# How to implement D-Wave Qbsolve in Python? (The Easy Way)

In this post, we will explore **how to implement D-Wave Qbsolve in Python**. Basically, Quantum computing is an emerging technology that has the potential to revolutionize various fields, including finance, cryptography, drug discovery, and more. D-Wave Systems Inc. is one of the leading companies that provide commercial quantum computing systems. One of its most popular tools is Qbsolv, which is an open-source software package that is used to solve quadratic unconstrained binary optimization (QUBO) problems.

## What is Qbsolve?

Qbsolv is a tool that is used to solve QUBO problems. A QUBO problem is a type of optimization problem in which we need to minimize a quadratic function of binary variables. The binary variables can only take two values, i.e., 0 and 1. In a QUBO problem, we are given a quadratic function of binary variables, and we need to find the binary variable values that minimize the function. Qbsolv is an open-source tool that can be used to solve QUBO problems of any size.

## Installing D-Wave Qbsolve

We must first install D-Wave Qbsolve on our system before we can begin utilizing it. The easiest way to install Qbsolve is through pip. Open your command prompt and run the following command:

pip install dwave-qbsolv

Once the installation is complete, we can start using D-Wave Qbsolve in Python.

## Using D-Wave Qbsolve

To use D-Wave Qbsolve, we first need to define our QUBO problem. We can do this by defining a matrix of coefficients that represents the quadratic function of binary variables. The matrix should be a symmetric matrix, and the diagonal elements should be the coefficients of the linear terms. Consider the QUBO problem described below:

minimize x1^2 - 2x1x2 + 3x2^2 - 4x1 - 5*x2

We can represent this problem as a matrix of coefficients:

| 1 -2 | |-2 3 |

The diagonal elements of the matrix represent the coefficients of the linear terms, and the off-diagonal elements represent the coefficients of the quadratic terms.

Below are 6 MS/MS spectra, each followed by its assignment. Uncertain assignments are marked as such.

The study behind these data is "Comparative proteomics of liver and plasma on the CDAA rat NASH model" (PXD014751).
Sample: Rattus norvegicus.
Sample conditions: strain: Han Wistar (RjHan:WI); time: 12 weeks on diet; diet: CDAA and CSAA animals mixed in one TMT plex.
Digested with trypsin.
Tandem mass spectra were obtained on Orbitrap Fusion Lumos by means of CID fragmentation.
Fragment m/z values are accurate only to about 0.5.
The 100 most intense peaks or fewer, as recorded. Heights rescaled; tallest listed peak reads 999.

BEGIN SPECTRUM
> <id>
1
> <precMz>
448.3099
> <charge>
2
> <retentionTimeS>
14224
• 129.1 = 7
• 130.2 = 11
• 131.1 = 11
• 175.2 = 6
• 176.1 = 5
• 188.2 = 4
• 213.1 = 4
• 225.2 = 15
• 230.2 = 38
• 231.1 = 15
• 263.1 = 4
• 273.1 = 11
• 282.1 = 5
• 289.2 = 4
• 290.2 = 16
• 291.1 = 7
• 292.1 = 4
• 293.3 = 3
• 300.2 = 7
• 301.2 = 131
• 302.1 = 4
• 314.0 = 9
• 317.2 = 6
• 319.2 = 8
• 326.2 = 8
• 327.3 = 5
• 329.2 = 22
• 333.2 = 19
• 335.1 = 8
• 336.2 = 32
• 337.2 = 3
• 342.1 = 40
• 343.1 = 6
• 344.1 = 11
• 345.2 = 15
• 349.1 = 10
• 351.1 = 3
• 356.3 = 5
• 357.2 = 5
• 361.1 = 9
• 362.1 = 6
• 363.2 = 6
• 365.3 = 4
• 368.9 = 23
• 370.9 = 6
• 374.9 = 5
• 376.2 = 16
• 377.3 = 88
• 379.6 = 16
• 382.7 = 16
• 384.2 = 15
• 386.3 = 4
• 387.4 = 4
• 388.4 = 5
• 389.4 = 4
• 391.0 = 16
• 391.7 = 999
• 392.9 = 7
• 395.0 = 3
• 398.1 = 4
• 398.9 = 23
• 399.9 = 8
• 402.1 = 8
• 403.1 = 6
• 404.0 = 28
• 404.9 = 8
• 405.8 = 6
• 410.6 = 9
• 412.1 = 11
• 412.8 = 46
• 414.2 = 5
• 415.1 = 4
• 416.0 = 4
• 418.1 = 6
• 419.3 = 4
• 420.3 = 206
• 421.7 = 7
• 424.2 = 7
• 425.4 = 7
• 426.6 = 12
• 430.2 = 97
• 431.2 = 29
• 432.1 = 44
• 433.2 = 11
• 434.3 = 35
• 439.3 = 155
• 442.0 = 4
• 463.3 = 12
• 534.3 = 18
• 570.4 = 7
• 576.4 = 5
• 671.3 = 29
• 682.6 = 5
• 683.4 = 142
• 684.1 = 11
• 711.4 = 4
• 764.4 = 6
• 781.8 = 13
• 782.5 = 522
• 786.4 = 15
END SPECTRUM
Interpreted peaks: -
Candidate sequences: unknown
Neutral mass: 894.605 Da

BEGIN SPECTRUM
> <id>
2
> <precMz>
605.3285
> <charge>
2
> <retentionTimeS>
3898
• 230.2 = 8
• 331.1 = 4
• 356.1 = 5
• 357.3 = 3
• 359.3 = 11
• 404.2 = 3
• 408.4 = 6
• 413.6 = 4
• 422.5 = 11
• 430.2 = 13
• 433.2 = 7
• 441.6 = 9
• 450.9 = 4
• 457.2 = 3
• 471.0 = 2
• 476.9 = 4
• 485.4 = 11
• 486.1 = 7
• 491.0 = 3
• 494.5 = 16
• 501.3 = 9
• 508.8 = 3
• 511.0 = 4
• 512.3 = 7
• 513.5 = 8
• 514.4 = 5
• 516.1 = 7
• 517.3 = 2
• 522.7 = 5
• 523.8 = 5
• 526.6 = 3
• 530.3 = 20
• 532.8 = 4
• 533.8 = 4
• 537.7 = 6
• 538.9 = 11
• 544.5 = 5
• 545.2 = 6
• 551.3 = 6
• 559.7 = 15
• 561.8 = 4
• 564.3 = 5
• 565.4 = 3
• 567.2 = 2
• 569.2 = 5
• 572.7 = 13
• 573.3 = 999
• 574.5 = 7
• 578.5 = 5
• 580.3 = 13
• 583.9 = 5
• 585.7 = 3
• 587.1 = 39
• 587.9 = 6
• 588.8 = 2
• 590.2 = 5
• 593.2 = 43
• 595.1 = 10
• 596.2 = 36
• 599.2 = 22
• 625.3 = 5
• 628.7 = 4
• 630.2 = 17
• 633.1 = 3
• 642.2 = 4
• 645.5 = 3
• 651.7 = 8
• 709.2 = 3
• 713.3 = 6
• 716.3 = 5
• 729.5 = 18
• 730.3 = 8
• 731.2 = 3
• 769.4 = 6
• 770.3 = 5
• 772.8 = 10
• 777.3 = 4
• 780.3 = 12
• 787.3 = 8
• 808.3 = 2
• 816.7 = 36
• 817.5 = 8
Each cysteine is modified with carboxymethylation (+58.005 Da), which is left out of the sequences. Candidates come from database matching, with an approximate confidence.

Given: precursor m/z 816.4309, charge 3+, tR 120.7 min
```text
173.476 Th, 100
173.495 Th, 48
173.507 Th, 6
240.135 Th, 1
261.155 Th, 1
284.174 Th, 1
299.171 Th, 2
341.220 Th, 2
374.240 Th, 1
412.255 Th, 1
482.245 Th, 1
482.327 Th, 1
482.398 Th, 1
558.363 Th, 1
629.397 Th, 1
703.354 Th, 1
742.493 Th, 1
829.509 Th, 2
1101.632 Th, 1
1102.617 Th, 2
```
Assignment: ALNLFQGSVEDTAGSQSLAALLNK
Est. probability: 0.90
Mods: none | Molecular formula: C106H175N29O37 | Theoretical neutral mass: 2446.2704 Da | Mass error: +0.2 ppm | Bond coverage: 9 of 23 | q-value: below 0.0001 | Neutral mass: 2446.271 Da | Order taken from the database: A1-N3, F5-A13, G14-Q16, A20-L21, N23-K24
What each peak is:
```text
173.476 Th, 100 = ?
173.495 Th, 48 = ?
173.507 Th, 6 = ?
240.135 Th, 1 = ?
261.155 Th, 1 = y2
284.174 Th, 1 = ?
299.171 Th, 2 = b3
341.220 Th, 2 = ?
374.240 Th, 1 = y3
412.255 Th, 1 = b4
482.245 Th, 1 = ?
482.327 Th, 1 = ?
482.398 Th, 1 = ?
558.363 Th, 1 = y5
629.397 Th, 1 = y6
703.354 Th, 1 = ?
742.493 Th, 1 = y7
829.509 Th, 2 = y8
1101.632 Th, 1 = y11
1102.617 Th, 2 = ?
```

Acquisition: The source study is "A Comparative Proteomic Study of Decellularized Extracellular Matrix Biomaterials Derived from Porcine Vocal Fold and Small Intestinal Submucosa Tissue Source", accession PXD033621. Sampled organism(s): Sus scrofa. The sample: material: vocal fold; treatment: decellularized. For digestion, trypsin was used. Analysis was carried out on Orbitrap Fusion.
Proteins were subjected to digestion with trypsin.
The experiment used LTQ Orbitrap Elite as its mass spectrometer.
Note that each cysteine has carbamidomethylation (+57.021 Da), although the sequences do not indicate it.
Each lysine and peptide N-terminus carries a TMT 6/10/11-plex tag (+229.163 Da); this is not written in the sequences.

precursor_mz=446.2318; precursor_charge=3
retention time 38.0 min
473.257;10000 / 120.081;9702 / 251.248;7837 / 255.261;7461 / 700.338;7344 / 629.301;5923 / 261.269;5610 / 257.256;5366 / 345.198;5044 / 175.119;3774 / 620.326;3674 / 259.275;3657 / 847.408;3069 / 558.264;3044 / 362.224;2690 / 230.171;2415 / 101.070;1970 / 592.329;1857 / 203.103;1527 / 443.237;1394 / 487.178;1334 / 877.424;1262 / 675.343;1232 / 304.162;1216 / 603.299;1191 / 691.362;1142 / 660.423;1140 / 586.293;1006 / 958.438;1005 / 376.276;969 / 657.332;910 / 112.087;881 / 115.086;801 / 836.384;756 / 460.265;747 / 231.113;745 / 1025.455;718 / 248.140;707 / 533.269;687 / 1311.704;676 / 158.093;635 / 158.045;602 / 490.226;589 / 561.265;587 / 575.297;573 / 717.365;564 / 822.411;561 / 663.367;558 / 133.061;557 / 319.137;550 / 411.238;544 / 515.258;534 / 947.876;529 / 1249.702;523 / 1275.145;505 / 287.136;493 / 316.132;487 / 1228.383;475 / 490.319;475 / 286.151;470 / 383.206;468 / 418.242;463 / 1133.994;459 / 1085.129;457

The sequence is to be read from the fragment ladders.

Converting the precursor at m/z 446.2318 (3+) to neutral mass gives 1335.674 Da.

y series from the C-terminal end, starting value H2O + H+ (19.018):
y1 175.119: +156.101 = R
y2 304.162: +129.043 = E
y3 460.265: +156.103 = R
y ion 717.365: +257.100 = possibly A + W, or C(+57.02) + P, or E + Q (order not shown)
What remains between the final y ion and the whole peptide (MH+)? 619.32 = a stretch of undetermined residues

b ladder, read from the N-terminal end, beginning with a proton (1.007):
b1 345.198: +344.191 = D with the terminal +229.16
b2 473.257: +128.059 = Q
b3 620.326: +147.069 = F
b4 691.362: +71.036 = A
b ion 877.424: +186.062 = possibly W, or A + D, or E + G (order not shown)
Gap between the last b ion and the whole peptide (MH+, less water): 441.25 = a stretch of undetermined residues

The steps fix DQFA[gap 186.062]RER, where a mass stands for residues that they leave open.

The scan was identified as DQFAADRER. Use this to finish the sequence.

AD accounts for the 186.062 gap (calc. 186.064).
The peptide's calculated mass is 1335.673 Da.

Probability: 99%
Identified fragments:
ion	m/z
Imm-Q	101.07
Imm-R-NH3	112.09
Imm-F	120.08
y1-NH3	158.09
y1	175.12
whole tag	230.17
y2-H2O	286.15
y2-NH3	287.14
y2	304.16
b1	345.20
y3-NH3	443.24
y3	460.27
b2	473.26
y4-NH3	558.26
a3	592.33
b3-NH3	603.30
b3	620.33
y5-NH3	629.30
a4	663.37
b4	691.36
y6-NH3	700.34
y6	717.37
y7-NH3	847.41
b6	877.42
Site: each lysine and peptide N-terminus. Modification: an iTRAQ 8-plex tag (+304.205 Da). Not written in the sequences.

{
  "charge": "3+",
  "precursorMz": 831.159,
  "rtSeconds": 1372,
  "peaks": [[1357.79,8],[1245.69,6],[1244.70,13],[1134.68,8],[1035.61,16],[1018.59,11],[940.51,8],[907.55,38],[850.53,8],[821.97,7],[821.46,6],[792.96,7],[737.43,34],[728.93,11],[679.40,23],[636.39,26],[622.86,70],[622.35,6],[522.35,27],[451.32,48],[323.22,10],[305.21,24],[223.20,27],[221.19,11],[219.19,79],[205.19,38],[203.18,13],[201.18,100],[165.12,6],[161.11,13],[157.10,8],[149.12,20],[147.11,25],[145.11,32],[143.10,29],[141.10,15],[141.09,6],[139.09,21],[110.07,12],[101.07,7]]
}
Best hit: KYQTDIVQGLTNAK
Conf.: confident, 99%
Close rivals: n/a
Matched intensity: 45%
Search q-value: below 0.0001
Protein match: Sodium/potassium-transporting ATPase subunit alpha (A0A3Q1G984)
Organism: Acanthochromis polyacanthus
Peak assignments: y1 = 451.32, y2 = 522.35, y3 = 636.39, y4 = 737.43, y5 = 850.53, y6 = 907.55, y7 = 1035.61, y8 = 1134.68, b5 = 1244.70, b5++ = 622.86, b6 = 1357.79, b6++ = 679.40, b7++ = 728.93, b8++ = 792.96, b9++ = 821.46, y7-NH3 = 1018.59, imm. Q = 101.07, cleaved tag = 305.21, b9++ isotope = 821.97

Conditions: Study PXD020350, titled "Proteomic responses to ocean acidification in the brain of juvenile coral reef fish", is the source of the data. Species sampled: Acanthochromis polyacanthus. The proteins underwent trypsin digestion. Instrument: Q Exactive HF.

Once we have defined our QUBO problem, we can use Qbsolv to solve it. We can use the qbsolv() function provided by the dwave-qbsolv package to solve the problem. The qbsolv() function takes two arguments: the matrix of coefficients and a parameter called num_reads, which determines the number of times Qbsolv will run the problem.

Here is an example of Python code that uses Qbsolv to solve the above QUBO problem:

import dwave_qbsolv as qbsolv # Define the matrix of coefficients Q = [[1, -2], [-2, 3]] # Set the num_reads parameter num_reads = 1000 # Solve the QUBO problem using Qbsolv response = qbsolv.qbsolv(Q, num_reads=num_reads) # Print the results print(response)

The output of the above code will be a dictionary containing the solutions and energies of the problem. The solutions are represented as binary strings, and the energies are the corresponding values of the quadratic function.

## Parallel Qbsolv

Qbsolv can also be run in parallel mode, which allows us to solve multiple QUBO problems simultaneously. This can significantly speed up the solving process, especially for large QUBO problems. To use Qbsolv in parallel mode, we need to define a list of matrices, where each matrix represents a QUBO problem.

Here is an example of Python code that uses Qbsolv in parallel mode:

import dwave_qbsolv as qbsolv # Define the matrix of coefficients Q = [[1, -2], [-2, 3]] # Set the num_reads parameter num_reads = 1000 # Solve the QUBO problem using Qbsolv response = qbsolv.qbsolv(Q, num_reads=num_reads) # Print the results print(response)

The output of the above code will be a dictionary containing the solutions and energies of the problem. The solutions are represented as binary strings, and the energies are the corresponding values of the quadratic function.

## Conclusion

D-Wave Qbsolve is a powerful tool for solving QUBO problems of any size. It can be easily installed using pip and used in Python to solve quadratic optimization problems. By defining a matrix of coefficients that represents the quadratic function of binary variables, we can use Qbsolv to find the binary variable values that minimize the function. Qbsolv can also be run in parallel mode to solve multiple QUBO problems simultaneously, which can significantly speed up the solving process.